A frac sand mine sprang a leak and dumped sand and water into the St. Croix River last summer.  (Oh, by the way: Rat has it on good information that your natural resources agency in Wisconsin prefers the term “industrial sands” to “frac sand – SO jobby-sounding, isn’t it?  And it sure doesn’t sound like another four-letter word that starts with “f.”) That may not be the worst of it along what is a National Scenic Riverway.  Jerry Dorff, a good friend of this Rat and a river trip outfitter, told his town board recently, “Our concern is the noise from the mine and what the mine is doing to the value of the river."

“Value of the river….” 
That’s a hard one for those who see economic development as monolithic:  create jobs no matter the cost.  Can the value of a river be matched up against the value of sand that’s extracted and shipped away?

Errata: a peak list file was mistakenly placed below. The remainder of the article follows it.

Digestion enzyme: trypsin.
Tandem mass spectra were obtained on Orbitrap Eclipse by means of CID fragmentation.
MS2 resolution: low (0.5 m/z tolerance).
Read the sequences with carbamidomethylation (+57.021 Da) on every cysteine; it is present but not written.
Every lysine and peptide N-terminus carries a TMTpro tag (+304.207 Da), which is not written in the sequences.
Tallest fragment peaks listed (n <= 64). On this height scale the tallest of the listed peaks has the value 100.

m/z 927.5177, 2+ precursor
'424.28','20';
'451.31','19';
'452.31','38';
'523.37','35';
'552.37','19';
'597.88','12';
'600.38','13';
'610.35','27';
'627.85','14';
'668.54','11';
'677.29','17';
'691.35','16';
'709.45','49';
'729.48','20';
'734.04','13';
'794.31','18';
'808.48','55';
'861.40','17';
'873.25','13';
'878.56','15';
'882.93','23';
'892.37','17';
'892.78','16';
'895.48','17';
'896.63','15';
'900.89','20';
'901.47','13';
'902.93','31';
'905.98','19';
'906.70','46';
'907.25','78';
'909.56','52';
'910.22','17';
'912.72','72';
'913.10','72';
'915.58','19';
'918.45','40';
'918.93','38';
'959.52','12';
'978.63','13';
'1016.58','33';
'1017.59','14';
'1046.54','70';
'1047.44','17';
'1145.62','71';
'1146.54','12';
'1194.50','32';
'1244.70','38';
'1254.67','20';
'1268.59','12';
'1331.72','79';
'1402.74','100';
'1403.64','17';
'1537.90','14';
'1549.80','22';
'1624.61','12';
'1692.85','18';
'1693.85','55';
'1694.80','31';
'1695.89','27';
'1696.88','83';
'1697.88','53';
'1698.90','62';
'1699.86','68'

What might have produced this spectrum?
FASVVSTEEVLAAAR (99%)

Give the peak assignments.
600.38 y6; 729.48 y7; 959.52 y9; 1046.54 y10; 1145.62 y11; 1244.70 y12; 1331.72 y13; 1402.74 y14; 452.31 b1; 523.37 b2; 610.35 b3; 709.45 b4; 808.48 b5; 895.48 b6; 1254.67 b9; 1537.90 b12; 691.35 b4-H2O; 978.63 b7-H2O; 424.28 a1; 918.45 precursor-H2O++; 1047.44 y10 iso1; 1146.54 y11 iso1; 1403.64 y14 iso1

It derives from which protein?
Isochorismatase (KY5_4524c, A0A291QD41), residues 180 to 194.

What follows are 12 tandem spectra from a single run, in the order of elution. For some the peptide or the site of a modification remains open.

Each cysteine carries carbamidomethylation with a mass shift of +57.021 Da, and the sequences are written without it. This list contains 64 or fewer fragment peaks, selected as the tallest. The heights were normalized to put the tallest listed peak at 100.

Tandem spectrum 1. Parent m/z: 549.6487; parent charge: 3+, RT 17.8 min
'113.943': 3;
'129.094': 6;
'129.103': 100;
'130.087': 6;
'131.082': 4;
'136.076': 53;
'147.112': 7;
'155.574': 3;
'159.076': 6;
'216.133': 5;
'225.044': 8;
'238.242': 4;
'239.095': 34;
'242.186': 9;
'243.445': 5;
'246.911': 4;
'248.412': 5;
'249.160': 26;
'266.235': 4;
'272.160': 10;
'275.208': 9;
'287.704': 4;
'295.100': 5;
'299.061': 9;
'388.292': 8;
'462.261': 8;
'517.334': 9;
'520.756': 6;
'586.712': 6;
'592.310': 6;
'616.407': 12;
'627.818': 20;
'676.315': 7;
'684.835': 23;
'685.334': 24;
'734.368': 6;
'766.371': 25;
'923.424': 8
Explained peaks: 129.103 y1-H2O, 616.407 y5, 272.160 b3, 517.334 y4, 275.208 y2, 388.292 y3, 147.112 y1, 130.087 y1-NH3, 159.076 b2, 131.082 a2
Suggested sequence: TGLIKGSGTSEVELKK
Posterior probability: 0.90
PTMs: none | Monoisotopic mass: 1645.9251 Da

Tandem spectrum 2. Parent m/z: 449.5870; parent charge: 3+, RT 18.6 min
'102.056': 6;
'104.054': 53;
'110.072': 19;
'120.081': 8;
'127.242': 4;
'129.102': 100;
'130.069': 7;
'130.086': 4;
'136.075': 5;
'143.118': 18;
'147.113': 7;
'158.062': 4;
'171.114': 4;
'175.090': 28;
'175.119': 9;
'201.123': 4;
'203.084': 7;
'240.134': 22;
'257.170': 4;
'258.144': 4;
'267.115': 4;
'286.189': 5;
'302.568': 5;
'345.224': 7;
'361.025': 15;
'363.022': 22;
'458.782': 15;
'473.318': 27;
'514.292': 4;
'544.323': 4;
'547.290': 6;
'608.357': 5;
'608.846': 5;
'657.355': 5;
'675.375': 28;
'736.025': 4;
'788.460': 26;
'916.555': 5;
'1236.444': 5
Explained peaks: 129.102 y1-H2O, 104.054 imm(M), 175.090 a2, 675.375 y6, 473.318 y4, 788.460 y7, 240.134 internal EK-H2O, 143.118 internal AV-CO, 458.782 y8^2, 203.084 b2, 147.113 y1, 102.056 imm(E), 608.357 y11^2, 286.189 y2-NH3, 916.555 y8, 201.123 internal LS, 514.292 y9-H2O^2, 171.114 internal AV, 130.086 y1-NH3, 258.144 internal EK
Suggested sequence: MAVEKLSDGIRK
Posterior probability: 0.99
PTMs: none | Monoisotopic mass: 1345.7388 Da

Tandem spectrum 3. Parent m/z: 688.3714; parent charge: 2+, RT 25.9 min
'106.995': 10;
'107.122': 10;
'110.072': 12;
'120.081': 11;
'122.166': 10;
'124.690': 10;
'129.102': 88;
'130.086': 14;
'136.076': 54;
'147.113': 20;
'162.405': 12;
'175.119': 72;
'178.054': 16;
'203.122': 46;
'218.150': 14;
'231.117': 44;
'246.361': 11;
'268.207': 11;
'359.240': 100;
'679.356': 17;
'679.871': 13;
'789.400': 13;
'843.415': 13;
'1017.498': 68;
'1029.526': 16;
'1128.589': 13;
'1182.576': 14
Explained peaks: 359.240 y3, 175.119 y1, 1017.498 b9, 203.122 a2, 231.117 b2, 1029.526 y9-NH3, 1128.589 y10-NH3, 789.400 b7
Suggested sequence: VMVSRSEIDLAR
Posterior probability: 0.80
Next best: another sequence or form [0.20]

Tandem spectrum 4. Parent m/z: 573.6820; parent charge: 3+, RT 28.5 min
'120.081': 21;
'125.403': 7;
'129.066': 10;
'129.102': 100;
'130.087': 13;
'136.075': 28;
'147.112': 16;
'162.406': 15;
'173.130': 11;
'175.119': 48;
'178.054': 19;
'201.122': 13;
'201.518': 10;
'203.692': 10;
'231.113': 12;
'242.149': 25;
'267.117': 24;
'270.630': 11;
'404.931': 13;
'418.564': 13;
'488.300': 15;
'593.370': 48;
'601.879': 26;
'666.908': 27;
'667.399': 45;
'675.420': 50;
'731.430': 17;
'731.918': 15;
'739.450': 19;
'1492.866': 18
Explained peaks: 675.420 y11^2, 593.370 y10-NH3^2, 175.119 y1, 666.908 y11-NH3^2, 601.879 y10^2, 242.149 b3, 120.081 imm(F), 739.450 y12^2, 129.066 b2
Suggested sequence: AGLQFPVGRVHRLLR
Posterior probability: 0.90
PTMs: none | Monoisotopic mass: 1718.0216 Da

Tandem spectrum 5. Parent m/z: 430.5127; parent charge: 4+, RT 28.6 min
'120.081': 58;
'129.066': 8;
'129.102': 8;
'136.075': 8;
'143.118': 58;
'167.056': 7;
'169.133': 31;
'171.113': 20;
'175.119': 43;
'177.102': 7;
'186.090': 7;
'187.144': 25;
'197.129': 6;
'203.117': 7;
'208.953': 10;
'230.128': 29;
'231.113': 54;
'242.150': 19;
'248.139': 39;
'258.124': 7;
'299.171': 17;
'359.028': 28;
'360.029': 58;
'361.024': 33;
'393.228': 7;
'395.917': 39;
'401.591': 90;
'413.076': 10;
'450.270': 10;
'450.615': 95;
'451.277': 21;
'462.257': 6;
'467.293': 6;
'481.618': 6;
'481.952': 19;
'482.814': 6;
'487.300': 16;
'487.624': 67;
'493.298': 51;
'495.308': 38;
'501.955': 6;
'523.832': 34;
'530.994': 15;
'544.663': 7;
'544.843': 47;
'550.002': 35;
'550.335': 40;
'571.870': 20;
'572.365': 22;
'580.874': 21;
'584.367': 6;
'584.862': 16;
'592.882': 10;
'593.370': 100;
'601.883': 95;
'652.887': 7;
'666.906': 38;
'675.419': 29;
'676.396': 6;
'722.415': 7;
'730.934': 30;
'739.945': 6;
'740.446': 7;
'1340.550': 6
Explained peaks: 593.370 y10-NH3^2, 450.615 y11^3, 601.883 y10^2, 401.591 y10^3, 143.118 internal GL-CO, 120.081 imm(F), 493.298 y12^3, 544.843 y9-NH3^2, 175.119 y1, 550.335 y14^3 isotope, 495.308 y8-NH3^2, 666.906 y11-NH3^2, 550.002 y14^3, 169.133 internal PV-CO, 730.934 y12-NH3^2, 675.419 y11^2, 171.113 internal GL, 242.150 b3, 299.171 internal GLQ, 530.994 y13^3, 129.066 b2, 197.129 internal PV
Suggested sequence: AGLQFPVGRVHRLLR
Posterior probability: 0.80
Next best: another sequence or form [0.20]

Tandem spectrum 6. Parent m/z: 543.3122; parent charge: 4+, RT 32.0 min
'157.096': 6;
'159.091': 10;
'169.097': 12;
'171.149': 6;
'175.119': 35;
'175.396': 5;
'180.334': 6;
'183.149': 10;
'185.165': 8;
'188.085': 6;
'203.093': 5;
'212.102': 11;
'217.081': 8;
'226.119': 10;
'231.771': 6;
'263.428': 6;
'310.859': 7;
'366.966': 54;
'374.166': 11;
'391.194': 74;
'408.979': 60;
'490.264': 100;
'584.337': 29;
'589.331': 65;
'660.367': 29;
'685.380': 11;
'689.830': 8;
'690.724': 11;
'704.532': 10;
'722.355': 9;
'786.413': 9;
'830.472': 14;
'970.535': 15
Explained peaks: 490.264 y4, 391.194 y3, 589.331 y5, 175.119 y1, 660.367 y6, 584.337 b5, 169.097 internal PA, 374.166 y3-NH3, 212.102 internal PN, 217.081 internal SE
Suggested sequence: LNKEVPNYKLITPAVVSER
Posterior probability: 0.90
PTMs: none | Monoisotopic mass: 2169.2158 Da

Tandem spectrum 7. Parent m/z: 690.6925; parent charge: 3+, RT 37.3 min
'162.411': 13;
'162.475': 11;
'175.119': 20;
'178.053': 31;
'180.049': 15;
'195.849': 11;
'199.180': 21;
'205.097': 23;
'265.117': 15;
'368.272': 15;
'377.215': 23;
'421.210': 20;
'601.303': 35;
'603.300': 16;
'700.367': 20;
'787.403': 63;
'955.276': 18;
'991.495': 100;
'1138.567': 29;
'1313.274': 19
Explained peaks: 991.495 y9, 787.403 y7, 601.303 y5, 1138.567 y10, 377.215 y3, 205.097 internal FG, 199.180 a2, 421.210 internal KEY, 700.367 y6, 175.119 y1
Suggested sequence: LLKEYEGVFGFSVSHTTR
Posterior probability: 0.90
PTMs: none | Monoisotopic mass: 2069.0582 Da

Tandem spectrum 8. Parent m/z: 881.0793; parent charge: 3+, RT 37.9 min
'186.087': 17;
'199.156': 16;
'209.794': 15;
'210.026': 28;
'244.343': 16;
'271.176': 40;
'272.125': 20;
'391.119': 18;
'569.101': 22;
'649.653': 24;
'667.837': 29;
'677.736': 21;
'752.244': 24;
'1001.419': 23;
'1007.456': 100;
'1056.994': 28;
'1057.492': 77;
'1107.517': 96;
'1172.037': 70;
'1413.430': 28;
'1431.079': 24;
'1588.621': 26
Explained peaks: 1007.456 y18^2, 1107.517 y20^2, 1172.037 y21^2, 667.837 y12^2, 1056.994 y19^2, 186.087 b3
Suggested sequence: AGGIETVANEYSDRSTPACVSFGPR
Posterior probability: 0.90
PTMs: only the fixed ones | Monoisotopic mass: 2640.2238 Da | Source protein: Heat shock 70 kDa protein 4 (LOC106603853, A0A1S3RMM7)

And what river is more valued in this state than the Lower Wisconsin Riverway?  It too has a sand mining proposal near its bank, in Crawford County not far from Prairie du Chien.

The Lower Wisconsin is a unique creature.  The land inside the river corridor is legally protected from activities that would be visible from the river.  Even a house has to have colors and windows that make it inconspicuous from the river.  While there seems little the Riverway can do to restrict this mine, this may well be the time to – sorry, Rat can’t help himself – draw a line in the sand to restrict this mine, or even prevent it from going in.  There’s more sand in that thar valley, according to geologists, and the Riverway could end up with several of these things.

The Koch Brothers – who else?